The 2001–02 British Crime Survey estimates that eight per cent. of adults aged 16 to 59-years-olds in Wales have taken an illicit drug in the last year. The equivalent estimate for England is 12 per cent. Again, the difference between the two estimates is statistically significant.

Inmate Information Service

Mrs. Brooke: To ask the Secretary of State for the Home Department [pursuant to his answer of 3 February 2003, Official Report, column 78W], on the Inmate Information System, which prisons are (a) linked and (b) not linked on the Inmate Information System; how many prisoners' records are (i) linked and (ii) not linked on the Inmate Information System; and if he will make a statement. [101929]

Hilary Benn: All prisons are linked to the Inmate Information system (IIS). All historical information is retained on IIS and is accessible from all prisons. There is currently no automatic method of linking prisoners' records, but this will be a component of a replacement system that is now being considered.

Currently, manual linking of previous custody information is required as there is no reliable unique identifier (a new prison number is allocated at the beginning of each period of custody) and the National Insurance number is not always available. Inevitably, this means that details of previous custody may not always be available. This limitation in the current IIS system will be addressed in the replacement system now being considered.

Landmine Act 1998

Dr. Jenny Tonge: To ask the Secretary of State for the Home Department how many prosecutions there have been under the Landmine Act 1998; and how many have been successful. [102245]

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Hilary Benn: Persons proceeded against and those found guilty of summary offences under the Landmines Act 1998 cannot be separately identified on the Home Office Court proceedings database. There have been no cases of persons proceeded against for indictable or triable either way offences under the Act reported to the Home Office.

Manslaughter

Mr. Dismore: To ask the Secretary of State for the Home Department whether the regulatory impact assessment on the issue of corporate manslaughter which commenced in September 2002 was completed by the end of 2002; when he expects to put proposals before the House for an offence of corporate manslaughter; and if he will make a statement. [103287]

Hilary Benn: Contributions to the Regulatory Impact Assessment (RIA) were requested by the end of the year. We have since been analysing the responses and actively encouraging those organisations which had not replied, in order to produce an RIA. The Government remains committed to legislating on corporate manslaughter and will do so as soon as parliamentary time allows.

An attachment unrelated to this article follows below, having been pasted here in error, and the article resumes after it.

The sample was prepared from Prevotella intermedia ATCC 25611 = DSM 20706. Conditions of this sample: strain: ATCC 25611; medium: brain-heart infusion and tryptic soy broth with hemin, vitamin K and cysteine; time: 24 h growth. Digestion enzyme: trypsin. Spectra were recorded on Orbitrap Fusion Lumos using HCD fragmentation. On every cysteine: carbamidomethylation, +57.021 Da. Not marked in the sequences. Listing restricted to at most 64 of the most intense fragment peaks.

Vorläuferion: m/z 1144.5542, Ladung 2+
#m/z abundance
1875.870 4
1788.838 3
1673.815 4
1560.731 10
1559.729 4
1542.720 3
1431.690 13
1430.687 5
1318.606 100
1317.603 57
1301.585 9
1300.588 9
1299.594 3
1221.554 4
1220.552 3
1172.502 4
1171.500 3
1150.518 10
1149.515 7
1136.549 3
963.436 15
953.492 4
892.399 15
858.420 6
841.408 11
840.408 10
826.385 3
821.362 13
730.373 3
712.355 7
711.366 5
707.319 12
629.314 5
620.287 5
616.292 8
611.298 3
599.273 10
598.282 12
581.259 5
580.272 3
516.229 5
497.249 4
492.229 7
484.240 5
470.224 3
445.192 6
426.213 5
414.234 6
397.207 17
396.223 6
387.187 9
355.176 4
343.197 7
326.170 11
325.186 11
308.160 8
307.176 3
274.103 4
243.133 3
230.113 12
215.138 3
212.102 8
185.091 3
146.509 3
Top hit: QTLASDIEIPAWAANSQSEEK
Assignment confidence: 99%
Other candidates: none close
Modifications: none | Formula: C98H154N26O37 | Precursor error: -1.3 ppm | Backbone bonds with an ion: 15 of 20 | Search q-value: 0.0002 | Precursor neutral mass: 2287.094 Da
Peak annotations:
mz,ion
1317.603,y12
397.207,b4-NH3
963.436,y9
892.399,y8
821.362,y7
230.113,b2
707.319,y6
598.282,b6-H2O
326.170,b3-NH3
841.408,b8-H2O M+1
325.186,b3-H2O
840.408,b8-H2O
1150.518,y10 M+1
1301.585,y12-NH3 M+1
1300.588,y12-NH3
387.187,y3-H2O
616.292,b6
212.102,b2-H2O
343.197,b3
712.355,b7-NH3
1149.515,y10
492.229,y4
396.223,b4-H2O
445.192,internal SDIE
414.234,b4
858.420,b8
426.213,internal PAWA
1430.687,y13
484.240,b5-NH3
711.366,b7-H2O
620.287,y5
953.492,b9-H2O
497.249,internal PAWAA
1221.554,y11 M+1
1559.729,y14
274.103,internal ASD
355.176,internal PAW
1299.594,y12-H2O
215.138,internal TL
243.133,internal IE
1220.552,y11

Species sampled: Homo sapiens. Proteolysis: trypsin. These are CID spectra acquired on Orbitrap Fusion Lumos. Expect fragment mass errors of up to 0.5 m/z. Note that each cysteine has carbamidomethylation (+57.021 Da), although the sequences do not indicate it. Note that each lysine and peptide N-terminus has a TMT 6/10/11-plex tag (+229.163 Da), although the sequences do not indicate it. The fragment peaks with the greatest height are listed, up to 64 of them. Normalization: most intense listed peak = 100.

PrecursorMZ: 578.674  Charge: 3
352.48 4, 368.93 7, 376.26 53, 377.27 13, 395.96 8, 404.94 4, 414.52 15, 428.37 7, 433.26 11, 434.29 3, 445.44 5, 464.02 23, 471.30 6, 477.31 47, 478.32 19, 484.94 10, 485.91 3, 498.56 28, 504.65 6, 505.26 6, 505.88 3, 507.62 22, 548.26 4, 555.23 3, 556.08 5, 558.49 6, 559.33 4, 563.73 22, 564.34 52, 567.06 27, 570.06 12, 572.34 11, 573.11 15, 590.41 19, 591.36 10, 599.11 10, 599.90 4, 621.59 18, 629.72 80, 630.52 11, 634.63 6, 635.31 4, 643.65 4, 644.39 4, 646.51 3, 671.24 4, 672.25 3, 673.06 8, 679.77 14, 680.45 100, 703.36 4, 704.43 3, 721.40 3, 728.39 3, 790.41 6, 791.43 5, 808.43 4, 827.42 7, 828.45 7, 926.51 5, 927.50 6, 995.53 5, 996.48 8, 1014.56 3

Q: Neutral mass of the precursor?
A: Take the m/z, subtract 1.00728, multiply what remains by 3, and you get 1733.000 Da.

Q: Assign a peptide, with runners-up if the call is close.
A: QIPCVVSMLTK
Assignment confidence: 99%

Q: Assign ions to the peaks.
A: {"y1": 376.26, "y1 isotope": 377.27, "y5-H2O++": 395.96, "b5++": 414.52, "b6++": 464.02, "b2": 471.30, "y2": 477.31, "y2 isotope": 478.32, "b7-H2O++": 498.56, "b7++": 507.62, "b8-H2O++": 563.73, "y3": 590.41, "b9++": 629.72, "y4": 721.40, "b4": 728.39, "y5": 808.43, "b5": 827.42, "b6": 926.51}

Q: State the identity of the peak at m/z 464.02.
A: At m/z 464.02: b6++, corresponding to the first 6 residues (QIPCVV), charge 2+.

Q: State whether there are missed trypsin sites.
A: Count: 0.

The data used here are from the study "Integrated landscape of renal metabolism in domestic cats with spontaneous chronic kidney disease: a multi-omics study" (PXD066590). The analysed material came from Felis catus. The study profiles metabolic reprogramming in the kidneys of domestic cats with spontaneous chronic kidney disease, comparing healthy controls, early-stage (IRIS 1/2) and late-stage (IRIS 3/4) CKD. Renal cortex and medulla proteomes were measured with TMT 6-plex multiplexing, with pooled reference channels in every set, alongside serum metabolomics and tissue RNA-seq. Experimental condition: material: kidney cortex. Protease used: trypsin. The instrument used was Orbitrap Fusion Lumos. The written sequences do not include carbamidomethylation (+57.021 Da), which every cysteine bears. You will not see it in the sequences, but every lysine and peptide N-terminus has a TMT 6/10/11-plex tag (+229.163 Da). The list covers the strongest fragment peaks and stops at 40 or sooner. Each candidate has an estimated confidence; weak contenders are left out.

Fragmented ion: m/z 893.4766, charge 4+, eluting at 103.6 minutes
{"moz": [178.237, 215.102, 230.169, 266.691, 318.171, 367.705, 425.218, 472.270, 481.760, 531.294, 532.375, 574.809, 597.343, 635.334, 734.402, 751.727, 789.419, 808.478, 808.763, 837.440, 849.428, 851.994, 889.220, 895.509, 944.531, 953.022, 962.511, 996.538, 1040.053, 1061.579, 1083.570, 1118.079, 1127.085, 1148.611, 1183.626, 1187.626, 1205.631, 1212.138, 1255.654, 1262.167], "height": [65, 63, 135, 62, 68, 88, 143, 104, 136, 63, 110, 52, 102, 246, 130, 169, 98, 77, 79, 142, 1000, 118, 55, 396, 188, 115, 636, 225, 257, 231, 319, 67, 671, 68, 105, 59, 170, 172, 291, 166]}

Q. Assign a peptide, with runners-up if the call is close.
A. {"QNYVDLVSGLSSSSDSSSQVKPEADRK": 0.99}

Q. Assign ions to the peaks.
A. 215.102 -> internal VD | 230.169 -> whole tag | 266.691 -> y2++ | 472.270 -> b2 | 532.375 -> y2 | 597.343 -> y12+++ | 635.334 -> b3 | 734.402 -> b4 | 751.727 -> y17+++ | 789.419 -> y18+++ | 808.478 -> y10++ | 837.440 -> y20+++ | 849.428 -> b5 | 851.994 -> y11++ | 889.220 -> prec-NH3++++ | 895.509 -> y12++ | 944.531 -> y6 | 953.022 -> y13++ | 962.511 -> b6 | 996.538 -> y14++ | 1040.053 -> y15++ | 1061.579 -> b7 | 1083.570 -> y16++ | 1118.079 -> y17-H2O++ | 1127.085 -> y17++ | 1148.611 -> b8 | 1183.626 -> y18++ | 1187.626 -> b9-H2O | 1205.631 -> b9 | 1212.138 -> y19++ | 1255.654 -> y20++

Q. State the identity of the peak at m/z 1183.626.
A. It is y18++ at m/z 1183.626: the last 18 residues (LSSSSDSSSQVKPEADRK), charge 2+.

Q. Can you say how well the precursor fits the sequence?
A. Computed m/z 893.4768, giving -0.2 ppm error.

Mr. Andrew Dismore: To ask the Secretary of State for the Home Department pursuant to his answer of 12 March 2003, Official Report, column 975W, on manslaughter, when he expects to publish the digest of responses to the consultation paper; and if he will make a statement. [103453]

Hilary Benn: We will be preparing a summary of responses to the consultation, and will make this available as soon as possible. Following completion of the consultation, we are at present conducting a regulatory impact assessment on the proposals.

Metropolitan Police

Mr. Cox: To ask the Secretary of State for the Home Department (1) what the crime detection rate has been within the Metropolitan Police force area during each of the last five years; [100600]

Mr. Denham: Overall detection rates and numbers of robbery offences recorded for the Metropolitan Police are given in the table.

Robery offences recorded
1997(20)27,386
1998–99(21)26,330
1999–2000(22)36,317
2000–01(23)40,992
2001–02(23)53,547

Detection rate percentage for total recorded crime
1997(20)26
1998–99(21)22
1999–2000(22)16
2000–01(23)15
2001–02(23)14

(20) Recorded on a calendar year basis up to 1997, and thereafter on a financial year basis (12 months to March).

(21) The number of crimes recorded in that financial year using the expanded offence coverage and revised counting rules which came into effect on 1 April 1998. This will also have affected the detection rate.

(22) The counting rules for detections changed on 1 April 1999.

(23) Figures recorded on the new boundary basis, whereby the Metropolitan Police ceded parts of its boundary to three surrounding police forces, Essex. Hertfordshire and Surrey, on 1 April 2000.

There was a change in counting rules for recorded crime on 1 April 1998, which would have the tendency to increase the number of offences counted. Numbers of offences before and after this date are therefore no directly comparable.

There was also a change in counting rules for detections on 1 April 1999. The new instructions provide more precise and rigorous criteria for recording a detection, with the underlying emphasis on the successful result of a police investigation. Numbers of detections before and after this date are therefore not directly comparable.